Your music, your way

There are millions of tracks from today's top artists and the legends of yesteryear on Ovi, spanning everything from dance to classical to rock. It's easy to get started - you can search for specific tracks, albums and artists or simply click through the genres, charts and playlists to see what's hot. If you want to know more about exploring music on Ovi, check out our help and troubleshooting page.

We're glad to have you with us.

What. The. F…! I immediately requested a password reset, which was nicely delivered to (you guessed it) my email address, and logged in to account.nokia.com to delete this profile. What I discovered at this point is that the profile was already filled in with the guy's real name, mobile phone number, country of residence, and various other personal information (I noted he likes being spammed since he authorized Nokia to send him any promotional info by both email and SMS). It took me about 10 seconds to find his Facebook profile and remind him that he should be a bit more careful when (ab)using someone else's email address.

As for Nokia, especially for a platform that wants to compete with the Apple App Store, this is appalling. Anyone who has a vague idea about security and privacy would not design a process where one can complete a registration process with a fake email address or worse, in this case someone else's address with the obvious risk — that I just illustrated — that personal information might be passed to a stranger.

If these examples are typical of the way Nokia designs things nowadays, I'm not betting on the wedding with Microsoft to stop that platform from burning.

Now let's see how long it takes for Nokia, which I'm sure cares about their customers privacy, to fix that security issue in their registration process…

[Update 28 Feb. 2011] I'm not sure whether the Nokia folks really understand the problem. Case in point, this tweet from @NokiaHelps:

@ubiquitic Account registration is verified either by email or tel. no. depending on selection during account registration. ^JR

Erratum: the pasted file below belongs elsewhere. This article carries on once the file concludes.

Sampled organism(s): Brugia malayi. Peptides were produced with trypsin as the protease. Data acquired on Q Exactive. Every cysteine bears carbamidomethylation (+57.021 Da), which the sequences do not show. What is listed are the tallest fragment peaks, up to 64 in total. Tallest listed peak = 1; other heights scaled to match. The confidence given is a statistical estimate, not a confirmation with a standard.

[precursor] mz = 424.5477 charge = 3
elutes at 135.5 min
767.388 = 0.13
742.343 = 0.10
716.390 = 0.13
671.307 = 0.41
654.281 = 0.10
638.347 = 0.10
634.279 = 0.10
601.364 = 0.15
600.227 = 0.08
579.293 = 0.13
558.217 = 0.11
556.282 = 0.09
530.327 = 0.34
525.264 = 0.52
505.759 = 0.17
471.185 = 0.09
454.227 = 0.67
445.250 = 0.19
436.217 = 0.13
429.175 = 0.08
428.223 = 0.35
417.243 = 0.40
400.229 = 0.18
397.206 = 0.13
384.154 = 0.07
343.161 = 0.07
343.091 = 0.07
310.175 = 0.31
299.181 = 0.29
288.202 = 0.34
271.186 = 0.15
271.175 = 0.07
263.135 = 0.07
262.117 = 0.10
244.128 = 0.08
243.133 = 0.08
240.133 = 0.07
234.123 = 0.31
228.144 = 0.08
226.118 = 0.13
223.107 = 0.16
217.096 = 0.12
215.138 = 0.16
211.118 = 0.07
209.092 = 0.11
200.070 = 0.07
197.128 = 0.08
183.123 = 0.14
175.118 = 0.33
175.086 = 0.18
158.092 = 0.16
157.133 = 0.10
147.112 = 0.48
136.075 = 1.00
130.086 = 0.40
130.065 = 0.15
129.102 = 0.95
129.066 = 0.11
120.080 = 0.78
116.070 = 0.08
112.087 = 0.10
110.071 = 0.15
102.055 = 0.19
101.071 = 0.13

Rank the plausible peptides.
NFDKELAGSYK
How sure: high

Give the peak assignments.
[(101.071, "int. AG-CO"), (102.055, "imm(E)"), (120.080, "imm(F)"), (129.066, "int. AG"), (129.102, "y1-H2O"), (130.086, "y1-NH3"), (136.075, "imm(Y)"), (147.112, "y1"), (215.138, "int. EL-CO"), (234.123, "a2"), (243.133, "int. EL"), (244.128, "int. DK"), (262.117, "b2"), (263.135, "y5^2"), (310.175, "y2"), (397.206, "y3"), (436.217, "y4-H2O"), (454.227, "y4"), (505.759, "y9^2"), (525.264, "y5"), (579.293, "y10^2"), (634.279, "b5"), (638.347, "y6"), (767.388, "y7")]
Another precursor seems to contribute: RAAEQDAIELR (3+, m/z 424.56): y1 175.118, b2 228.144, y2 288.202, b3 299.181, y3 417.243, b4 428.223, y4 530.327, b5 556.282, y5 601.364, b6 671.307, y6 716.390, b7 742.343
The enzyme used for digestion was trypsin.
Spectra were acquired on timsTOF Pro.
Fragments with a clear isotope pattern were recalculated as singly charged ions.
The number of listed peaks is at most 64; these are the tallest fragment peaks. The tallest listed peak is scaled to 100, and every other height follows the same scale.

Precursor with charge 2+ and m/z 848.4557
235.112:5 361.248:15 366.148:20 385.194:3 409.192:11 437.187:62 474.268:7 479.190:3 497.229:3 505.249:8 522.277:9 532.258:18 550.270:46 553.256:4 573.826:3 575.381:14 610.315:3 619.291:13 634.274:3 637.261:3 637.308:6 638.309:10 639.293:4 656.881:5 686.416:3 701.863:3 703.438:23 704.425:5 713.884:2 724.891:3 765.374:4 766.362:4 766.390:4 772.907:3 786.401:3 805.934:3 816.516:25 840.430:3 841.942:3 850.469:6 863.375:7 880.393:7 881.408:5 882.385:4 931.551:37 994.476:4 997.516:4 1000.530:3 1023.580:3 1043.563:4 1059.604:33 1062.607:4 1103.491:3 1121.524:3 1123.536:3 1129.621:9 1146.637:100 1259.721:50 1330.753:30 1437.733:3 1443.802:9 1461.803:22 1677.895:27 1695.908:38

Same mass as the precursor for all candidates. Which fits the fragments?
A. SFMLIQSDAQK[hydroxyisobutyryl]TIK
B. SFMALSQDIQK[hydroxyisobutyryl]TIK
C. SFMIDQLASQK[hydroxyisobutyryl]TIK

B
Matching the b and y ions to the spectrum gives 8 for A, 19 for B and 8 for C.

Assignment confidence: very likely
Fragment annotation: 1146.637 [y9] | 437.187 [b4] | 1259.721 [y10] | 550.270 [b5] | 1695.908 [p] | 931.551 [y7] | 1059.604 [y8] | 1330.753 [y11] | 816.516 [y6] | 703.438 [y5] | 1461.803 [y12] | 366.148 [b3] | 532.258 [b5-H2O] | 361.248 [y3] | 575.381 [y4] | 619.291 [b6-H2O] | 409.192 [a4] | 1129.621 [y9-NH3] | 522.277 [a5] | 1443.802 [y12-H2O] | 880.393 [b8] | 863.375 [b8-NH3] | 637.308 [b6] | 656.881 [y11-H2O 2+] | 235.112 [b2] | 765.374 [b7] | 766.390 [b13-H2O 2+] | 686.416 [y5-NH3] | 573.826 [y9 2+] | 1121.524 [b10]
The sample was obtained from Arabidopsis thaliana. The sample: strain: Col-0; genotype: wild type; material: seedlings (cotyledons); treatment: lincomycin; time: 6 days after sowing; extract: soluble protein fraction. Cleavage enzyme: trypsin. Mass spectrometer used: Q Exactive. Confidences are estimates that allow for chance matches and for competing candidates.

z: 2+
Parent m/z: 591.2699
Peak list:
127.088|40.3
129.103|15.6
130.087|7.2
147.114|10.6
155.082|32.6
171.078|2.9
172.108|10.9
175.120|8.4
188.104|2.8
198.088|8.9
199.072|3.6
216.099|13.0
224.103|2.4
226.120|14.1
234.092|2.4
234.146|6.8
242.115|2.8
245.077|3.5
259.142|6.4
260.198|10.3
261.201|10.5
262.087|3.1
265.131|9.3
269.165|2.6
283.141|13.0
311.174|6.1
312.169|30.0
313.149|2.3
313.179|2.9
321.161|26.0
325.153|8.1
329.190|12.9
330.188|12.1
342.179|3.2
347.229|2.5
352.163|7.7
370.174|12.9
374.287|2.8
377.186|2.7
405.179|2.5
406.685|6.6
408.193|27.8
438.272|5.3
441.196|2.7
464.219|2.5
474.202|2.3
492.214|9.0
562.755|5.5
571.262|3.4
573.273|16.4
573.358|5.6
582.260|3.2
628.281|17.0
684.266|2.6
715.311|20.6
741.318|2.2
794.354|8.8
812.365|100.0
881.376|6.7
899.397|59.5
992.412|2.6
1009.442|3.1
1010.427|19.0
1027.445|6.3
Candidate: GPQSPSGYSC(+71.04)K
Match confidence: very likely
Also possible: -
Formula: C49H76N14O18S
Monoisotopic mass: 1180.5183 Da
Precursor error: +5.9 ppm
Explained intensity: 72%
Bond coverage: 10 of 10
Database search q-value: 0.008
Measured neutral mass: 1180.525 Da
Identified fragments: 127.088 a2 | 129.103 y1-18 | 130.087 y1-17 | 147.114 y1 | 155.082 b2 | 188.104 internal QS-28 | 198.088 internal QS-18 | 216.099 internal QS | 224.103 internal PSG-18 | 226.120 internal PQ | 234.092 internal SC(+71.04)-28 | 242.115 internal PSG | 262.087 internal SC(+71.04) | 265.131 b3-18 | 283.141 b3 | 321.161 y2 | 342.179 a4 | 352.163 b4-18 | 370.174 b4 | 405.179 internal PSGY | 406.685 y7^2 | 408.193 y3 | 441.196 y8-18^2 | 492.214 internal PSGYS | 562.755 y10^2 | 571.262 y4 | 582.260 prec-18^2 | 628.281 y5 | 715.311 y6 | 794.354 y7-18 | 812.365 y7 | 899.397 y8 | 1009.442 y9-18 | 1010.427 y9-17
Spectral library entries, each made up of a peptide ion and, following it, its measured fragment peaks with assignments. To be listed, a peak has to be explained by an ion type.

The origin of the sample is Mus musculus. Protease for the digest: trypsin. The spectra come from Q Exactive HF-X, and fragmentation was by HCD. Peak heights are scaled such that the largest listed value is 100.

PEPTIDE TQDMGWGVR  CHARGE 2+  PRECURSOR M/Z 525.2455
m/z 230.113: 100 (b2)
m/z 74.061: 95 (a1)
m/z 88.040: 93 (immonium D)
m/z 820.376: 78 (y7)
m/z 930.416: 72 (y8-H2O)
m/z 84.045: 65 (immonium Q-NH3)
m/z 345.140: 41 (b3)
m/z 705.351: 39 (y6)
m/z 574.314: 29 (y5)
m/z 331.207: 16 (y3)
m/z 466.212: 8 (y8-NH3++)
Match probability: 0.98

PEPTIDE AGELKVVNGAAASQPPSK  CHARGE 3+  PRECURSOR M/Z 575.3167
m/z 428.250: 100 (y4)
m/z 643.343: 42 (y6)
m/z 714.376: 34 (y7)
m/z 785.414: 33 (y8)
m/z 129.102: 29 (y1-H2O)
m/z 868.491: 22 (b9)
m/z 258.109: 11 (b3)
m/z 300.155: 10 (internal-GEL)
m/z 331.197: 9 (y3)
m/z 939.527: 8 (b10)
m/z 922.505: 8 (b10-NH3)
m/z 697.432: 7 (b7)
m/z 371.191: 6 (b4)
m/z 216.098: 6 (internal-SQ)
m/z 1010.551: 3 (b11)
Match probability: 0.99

I've proved above that Nokia does NOT verify the email address, no matter what they say. And verification by phone number does not alleviate the problem if, when the registrant has entered someone else's email address by mistake, the later receives the acknowledgment emails I have received and which allowed me to gain access to — and delete — an account that didn't belong to me.

Let me summarize the problem for short attention-span marketing/support folks:

If someone enters a wrong email address in their Nokia profile, anyone receiving the “confirmation” emails from Nokia will be able to highjack the account.

Is that clearer ?

Seen a minute ago from the Mac App Store, while updating an application:

NSInternalIconsistencyException

What the heck, Apple? If you are trying to confuse your users with modal dialogs written by robots à la Microsoft, then yes I do see one internal inconsistency here.

The Open Melody Software Group has just released Melody 1.0 for beta testing.

If you are using MTOS 4, and/or MTOS/MT 5 do not suit your needs, you should keep an eye on Melody.

101010

42.

(Yes, I know, it's the geek inside me who forced me.)

P.S. And Ubuntu managed to release 10.10 on 10.10.10. No small feat, and with the obligatory compliment to Douglas Adams.

Why Movable Type?

On my professional blog I have started a series of articles to explain why Movable Type is an excellent choice as both a CMS and a blog engine.

Google AdSense pearl

The joy of Google AdSense:

palin-shit.png

(As seen on the Angry Drunk feed, no permalink alas.)

mensuelles Archives

Recent Comments